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Q&A with Paolo Sammicheli

Updated: Oct 12, 2023

Exclusive Trusted Magazine Q&A with Paolo Sammicheli, Entrepreneur, Author, Speaker, Registered Scrum Trainer and Coach.

How could you describe your career path in a few words?

I discovered Agile and Scrum in 2012 after 20 years of working in software development. At that time, I was employed by a big software company as the Technical Director of the Central Italy branch. I started implementing it and quickly became passionate about it. I founded my own software company in 2015, and we started offering Agile services and software consultancy. I quickly became a full-time Agile Coach due to the high demand of that time market.

By 2017, I had worked with several clients outside of software and in Industrial Manufacturing. With that learning, I published my first book "Scrum for Hardware," which has been recognized as the first significant publication in the world on the topic. Shortly after, thanks to my book success, I met Jeff Sutherland, founder of Scrum Inc. and the co-author of Scrum and the Agile Manifesto. He offered to become a Registered Scrum Trainer for Scrum Inc. Years later, just before the COVID-19 pandemic, I got interested in AI. I enrolled in an AI course at MIT Sloan and other online resources during the lockdown. With that interest, I had the opportunity to coach Teams developing AI.

After two years, at the end of 2022, I published my second book, "Scrum in AI." The same month, ChatGPT was announced, so everybody started getting interested in AI, which also boosted my book. Currently, I'm working on a third book that will land on Amazon before Christmas 2023 but is available as a preview here:

How do you think agile practices have transformed companies over the past two years?

We are in the Fourth Industrial Revolution: "It is not the big fish which eats the small fish; it's the fast fish which eats the slow fish." Business Agility is crucial across almost every sector. For this reason, the Agile Manifesto values, which software companies have embraced since 2001, are now essential every where. Companies like Spotify, Tesla, SpaceX, Haier, and others demonstrated that unprecedented Agility is achievable in any domain. The job market is also changing rapidly: talented people want autonomy and feel they are working for something that matters. Aspects of Scrum, like self-organizing teams and clear product ownership from optional, are becoming necessary. Also, the increasing demand for remote and hybrid work is forcing agile, Scrum, and open-source practices into the standard way of working for software companies.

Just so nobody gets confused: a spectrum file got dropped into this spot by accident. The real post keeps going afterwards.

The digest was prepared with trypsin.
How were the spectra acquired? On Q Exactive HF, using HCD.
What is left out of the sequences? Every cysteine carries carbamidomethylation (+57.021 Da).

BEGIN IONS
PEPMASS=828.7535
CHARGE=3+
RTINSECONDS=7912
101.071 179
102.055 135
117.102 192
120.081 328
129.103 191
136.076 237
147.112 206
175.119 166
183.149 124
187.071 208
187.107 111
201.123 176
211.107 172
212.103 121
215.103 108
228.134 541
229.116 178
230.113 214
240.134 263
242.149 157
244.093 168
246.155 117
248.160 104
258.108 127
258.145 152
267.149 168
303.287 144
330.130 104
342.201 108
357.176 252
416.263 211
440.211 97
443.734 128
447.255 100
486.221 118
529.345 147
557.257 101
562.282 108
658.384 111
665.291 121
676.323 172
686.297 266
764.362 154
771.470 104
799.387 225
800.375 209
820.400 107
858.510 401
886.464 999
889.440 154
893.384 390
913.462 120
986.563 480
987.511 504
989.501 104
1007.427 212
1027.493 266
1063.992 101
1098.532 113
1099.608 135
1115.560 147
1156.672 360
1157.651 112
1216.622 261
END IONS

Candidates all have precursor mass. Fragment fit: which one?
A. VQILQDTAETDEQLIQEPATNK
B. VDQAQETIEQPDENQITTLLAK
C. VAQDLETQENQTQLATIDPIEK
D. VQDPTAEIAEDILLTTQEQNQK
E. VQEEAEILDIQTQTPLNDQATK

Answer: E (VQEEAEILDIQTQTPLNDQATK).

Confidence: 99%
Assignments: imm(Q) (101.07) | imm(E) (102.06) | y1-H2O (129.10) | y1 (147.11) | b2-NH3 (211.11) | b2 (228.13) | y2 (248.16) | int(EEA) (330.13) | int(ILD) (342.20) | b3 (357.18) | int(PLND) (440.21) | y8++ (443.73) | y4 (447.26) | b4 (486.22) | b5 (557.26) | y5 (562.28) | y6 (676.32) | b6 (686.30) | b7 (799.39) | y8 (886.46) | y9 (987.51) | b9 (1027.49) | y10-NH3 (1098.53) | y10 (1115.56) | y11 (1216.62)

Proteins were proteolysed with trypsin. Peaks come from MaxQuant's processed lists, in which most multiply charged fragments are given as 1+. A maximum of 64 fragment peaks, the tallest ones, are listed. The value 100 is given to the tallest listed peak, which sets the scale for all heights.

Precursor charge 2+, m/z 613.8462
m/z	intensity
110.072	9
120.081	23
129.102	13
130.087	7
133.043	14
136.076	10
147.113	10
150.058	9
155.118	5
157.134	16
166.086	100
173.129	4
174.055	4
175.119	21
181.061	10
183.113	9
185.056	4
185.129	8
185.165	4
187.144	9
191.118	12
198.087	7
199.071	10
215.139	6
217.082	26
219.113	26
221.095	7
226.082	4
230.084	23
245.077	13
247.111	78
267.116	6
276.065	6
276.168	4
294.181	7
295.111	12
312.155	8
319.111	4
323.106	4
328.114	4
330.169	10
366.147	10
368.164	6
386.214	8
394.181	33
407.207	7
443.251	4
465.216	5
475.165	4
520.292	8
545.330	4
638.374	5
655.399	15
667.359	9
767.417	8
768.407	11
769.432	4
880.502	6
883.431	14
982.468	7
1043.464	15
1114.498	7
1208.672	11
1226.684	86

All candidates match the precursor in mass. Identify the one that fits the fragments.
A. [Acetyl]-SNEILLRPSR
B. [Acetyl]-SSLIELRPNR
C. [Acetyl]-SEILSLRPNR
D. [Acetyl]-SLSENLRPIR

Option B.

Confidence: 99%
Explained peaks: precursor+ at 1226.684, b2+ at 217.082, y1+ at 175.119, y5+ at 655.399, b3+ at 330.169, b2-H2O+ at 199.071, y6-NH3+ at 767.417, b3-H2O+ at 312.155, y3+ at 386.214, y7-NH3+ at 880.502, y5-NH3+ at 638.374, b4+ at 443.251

What successful cases of agile transformations have you had the opportunity to observe that have particularly stood out to you?

In 2017, I visited a Swedish company, Saab Technologies, and was impressed by their use of Scrum in building the Gripen Jas 39e Jet Fighter. I was intrigued by their use of digital twins and simulations to speed up development and shorten the feedback loop. A very mature implementation of many Agile practices and incredibly high talent were combined with true ingenuity and an honest and pragmatic approach. That was inspiring.

In my home country, I had the privilege of coaching, together with my dear friend Andrea Provaglio, Pietro Fiorentini Spa, an Italian Oil & GAS company operating worldwide. They achieved excellent results by combining a radical implementation of Lean Manufacturing with Agile and Scrum. Their way of doing rapid prototyping with cheap material, like cardboard and wood, up to aluminum and 3D printing, is extraordinarily inspiring. More information and pictures about them are on my website's case study library:

Will agile practices continue to generate interest? What challenges do you see in the context of deploying these practices?

I am convinced that Agile will spread, improve and evolve. In the future, there will be an increasing need for Agility. New technologies like 3D printing, digital twins, augmented reality, AI combined with Agile Principles and Values will generate new practices and enable evenmore Agility. What we consider innovative today, like continuous integration, digital twins with automated testing, etc., tomorrow will be the norm in any fast-paced company.

I don't see particular challenges when leadership embodies the Agile and Scrum values. Truthful and inspiring leaders can implement these practices without particular problems. Ultimately, these practices are designed to improve the working life of everybody. When you have managers, instead, doing this stuff just because they are being told to, then it goes from hard to almost impossible. So, the real challenge is to put the right people in leadership positions. But this has nothing to do with Agile; it is a general problem.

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